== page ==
In 2022, mobile technologies and services generated five per cent of global GDP, a contribution that amounted to $5.2 trillion of economic value added, according to GSMA’s Mobile Economy Report released this week.
Out of the total, productivity effects contributed the biggest – which is $3.5 trillion, followed by mobile operators, which generated $650 billion.
The GSMA report said the mobile sector also made a substantial contribution to the funding of the public sector, with around $530 billion raised through taxes on the sector.
The biggest drivers were services VAT, sales taxes and excise duties, which generated $210 billion, followed by employment taxes and social security, which generated $160 billion.
The GSMA, which represents the interest of over 400 operators across the globe, including Ghana, added that mobile operators and the wider mobile ecosystem provided direct employment to around 16 million people across the world. In addition, it said the economic activity in the ecosystem generated 12 million jobs in other sectors, meaning that around 28 million jobs were directly or indirectly supported.
On growth trajectory, GSMA believes by 2025, mobile’s contribution will reach $5.6 trillion and by 2030 will exceed $6 trillion as countries around the world increasingly benefit from the improvements in productivity and efficiency brought about by the increased take-up of mobile services.
Indeed, checks by The Guardian showed that data from the National Bureau of Statistics (NBS) revealed that activities from the ICT sector contributed 16.22 per cent to Nigeria’s real Gross Domestic Product (GDP) in Q4, 2022.
According to NBS, the ICT sector is composed of four sub-sectors including telecommunications and information services; publishing; motion picture; sound recording and music production and Broadcasting. The Q4 2022 leaped by 0.87 per cent, when compared to 15.35 per cent recorded in Q3, 2022 and 1.01 per cent, when compared to the same period in 2021.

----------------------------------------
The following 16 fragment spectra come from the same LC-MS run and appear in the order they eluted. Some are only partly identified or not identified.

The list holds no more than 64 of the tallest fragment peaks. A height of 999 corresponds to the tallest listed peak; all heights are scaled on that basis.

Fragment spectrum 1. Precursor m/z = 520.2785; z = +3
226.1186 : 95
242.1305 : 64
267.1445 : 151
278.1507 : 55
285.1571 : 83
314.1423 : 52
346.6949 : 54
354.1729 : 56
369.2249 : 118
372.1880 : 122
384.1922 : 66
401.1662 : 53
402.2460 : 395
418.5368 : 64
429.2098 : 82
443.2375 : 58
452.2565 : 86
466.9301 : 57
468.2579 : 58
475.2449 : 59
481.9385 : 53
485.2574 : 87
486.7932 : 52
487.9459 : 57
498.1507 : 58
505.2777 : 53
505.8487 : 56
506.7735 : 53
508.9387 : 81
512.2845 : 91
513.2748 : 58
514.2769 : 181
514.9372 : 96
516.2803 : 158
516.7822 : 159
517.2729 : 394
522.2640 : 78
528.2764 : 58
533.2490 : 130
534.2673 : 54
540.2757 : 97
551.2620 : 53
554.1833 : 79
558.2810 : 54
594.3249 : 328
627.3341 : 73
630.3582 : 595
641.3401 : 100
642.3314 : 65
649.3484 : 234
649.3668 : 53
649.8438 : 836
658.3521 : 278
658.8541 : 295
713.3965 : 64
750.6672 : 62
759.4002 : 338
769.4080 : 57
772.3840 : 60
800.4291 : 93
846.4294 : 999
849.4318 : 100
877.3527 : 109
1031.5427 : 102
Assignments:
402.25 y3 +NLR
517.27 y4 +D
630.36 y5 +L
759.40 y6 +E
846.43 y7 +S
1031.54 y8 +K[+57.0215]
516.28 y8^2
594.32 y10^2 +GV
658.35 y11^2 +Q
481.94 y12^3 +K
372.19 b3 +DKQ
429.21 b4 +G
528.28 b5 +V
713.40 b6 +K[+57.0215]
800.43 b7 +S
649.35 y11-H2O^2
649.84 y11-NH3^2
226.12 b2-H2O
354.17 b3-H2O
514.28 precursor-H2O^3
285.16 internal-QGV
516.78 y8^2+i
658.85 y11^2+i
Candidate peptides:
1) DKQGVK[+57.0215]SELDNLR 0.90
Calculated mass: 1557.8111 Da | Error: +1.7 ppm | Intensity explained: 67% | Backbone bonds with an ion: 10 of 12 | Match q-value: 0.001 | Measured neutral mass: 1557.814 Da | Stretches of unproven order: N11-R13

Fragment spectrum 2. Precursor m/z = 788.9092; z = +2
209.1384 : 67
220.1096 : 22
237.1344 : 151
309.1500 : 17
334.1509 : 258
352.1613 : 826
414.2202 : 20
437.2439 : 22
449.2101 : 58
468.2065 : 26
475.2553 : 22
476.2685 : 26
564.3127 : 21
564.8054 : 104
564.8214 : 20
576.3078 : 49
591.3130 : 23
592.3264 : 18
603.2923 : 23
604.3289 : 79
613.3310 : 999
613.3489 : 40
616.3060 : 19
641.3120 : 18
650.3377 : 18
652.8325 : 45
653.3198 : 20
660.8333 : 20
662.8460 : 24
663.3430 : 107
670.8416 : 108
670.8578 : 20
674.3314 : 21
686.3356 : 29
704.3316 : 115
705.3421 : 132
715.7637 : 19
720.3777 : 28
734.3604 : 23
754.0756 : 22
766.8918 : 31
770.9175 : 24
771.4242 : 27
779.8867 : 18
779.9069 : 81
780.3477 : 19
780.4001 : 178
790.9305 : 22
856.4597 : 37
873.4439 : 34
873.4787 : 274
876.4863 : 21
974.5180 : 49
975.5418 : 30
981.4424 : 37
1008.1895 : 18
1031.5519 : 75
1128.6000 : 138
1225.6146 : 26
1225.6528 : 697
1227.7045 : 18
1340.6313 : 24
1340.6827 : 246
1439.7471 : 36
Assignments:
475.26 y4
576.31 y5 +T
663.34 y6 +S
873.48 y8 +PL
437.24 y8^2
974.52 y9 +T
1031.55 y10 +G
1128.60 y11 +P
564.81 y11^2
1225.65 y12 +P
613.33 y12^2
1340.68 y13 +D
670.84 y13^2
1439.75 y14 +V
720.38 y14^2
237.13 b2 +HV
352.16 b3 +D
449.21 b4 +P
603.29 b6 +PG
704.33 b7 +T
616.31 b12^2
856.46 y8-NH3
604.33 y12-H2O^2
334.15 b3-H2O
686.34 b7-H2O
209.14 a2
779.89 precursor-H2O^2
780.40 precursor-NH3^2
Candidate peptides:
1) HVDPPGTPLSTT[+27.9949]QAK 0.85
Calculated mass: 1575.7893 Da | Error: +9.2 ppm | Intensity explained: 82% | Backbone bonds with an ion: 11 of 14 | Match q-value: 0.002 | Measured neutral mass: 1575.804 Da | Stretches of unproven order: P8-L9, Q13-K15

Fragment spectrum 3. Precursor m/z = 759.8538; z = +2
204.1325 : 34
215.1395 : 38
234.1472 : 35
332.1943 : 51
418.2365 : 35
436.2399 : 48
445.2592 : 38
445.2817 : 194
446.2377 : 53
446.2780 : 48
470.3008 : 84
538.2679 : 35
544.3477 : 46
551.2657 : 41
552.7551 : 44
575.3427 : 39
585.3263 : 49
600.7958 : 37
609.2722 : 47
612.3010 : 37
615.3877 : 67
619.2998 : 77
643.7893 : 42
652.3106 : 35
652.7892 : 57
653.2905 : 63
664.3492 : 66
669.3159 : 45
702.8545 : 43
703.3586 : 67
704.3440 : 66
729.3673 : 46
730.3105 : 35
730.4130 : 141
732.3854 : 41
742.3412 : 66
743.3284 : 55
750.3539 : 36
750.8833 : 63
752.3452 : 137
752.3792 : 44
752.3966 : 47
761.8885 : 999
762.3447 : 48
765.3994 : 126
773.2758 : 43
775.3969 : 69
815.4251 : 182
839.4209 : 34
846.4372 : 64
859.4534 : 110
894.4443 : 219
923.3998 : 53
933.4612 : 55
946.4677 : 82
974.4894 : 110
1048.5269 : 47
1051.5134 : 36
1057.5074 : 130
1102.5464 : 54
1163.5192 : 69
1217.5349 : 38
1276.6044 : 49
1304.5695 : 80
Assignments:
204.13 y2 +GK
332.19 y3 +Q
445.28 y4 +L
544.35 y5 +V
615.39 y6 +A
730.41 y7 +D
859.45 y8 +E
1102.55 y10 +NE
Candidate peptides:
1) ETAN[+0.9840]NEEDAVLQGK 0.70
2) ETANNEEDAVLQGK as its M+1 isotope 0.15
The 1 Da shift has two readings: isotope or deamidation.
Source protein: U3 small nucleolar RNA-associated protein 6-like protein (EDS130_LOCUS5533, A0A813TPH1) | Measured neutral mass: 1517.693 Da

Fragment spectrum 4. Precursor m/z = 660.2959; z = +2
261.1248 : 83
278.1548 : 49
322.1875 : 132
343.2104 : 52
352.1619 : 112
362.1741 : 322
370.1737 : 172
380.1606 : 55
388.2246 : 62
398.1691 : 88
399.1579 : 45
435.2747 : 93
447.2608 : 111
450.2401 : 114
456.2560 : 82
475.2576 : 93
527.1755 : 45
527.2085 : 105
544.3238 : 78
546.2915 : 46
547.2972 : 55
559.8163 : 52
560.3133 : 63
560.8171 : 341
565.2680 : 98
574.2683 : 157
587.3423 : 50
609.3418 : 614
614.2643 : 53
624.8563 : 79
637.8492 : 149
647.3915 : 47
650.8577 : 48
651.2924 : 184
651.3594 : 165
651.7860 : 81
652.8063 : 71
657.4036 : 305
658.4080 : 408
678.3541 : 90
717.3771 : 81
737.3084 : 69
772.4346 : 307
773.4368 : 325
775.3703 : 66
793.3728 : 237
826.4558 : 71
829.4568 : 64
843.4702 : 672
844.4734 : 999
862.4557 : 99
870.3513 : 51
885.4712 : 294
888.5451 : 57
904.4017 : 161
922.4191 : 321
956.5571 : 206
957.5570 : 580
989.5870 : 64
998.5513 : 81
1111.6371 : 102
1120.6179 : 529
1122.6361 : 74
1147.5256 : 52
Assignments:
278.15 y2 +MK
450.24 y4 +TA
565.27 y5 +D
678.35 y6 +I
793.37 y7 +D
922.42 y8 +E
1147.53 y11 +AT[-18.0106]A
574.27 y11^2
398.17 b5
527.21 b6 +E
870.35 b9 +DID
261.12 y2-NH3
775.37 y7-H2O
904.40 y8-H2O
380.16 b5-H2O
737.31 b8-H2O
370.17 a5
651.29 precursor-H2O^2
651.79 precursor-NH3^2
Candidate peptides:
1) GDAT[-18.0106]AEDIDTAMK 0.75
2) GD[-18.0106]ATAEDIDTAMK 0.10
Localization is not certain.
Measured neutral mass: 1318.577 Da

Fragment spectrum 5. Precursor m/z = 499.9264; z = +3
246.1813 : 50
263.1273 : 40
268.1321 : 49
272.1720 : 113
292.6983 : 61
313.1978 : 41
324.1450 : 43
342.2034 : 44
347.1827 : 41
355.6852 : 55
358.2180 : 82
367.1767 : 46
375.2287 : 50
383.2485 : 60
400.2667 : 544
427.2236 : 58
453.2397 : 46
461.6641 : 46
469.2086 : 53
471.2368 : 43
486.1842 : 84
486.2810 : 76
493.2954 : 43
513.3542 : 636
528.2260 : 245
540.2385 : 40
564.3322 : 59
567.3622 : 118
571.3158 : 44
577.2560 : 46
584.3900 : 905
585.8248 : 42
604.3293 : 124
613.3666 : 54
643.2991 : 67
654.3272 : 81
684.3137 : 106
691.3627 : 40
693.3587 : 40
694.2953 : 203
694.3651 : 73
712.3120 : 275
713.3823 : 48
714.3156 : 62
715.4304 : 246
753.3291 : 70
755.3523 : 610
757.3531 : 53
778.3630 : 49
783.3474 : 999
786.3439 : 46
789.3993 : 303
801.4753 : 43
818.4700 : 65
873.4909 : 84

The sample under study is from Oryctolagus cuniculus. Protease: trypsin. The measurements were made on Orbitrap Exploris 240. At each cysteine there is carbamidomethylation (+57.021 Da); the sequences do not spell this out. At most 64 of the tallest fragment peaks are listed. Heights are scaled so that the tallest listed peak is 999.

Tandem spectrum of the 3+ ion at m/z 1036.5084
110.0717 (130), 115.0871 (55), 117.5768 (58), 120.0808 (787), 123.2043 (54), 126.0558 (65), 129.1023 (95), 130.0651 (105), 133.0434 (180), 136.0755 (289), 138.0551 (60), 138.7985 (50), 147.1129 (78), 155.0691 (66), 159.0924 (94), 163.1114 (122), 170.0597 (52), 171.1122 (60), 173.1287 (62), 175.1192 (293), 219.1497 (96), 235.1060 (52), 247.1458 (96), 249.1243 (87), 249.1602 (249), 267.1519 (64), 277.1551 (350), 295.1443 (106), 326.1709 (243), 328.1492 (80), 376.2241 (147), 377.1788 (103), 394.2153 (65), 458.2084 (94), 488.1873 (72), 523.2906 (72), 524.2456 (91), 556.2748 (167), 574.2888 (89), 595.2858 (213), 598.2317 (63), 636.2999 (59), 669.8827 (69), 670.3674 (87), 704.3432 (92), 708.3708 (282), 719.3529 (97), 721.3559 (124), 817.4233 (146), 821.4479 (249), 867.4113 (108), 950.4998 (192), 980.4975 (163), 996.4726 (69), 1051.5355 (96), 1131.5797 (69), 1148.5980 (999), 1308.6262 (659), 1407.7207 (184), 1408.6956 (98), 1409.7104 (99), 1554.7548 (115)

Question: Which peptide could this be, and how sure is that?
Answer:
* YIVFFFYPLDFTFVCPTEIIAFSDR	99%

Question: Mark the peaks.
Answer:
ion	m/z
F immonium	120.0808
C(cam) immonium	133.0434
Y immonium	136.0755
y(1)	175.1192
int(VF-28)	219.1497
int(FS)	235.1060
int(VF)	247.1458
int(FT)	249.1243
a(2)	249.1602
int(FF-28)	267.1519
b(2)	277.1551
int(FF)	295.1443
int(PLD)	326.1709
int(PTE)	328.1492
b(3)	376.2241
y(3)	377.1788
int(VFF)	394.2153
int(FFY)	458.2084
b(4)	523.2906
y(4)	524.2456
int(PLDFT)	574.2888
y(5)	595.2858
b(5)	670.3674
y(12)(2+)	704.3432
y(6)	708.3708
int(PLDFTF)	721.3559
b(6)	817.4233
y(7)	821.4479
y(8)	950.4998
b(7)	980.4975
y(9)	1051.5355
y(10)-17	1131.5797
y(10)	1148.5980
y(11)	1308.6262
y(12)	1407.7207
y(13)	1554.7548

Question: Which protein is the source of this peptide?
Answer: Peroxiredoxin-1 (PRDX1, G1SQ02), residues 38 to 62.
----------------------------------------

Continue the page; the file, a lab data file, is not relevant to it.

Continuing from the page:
To the bureau, for 2022, ICT total contribution to the country’s GDP was 16.51 per cent as against the 15.51 per cent of 2021.
Further analysis showed that the ICT sector’s real growth rate of 10.35 per cent, this was boosted by the activities in the telecommunications sub-sector, which added 13.35 per cent to the GDP in real terms.
Largely, the ICT sector contributed 10.42 per cent to the Nominal GDP in Q4, 2022, which was higher than the rate of 9.98 per cent recorded in the same quarter of 2021 and higher than the 9.58 per cent it contributed in the preceding quarter.
Speaking on the mobile industry’s impact on the Sustainable Development Goals, GSMA noted that in 2016, the mobile industry became the first sector to commit to the 17 UN SDGs. It noted that each year since then, the GSMA has measured the impact of the mobile industry across all SDGs.
The telecoms body said the most recent analysis showed that the mobile industry increased its impact on all SDGs in 2021, with the average year on-year increase accelerating compared with 2020, adding that the average SDG impact score across the 17 SDGs reached 53 (meaning the mobile industry is achieving 53 per cent of what it could potentially contribute to the SDGs), up from 49 in 2020 and 32 in 2015.
According to the GSMA, there are now 11 SDGs where mobile’s contribution is over 50, compared to six SDGs in 2020 and none in 2015.
It said the mobile industry continues to achieve its highest impact on SDG 9: Industry, Innovation and Infrastructure, driven by the reach of mobile networks and take-up of mobile Internet services.
GSMA noted that the biggest improvements were recorded in the industry’s contribution to SDG 1: No Poverty; SDG 2: Zero Hunger and SDG 4: Quality Education. It said this was due to the increasing proportion of people using mobile for activities such as accessing government services, applying and searching for jobs, and obtaining educational information for themselves or their children.
The report also noted that there was also an improvement in the affordability of mobile data and devices. This comes after affordability worsened in 2020 because of the decline in per capita income due to the COVID-19 pandemic.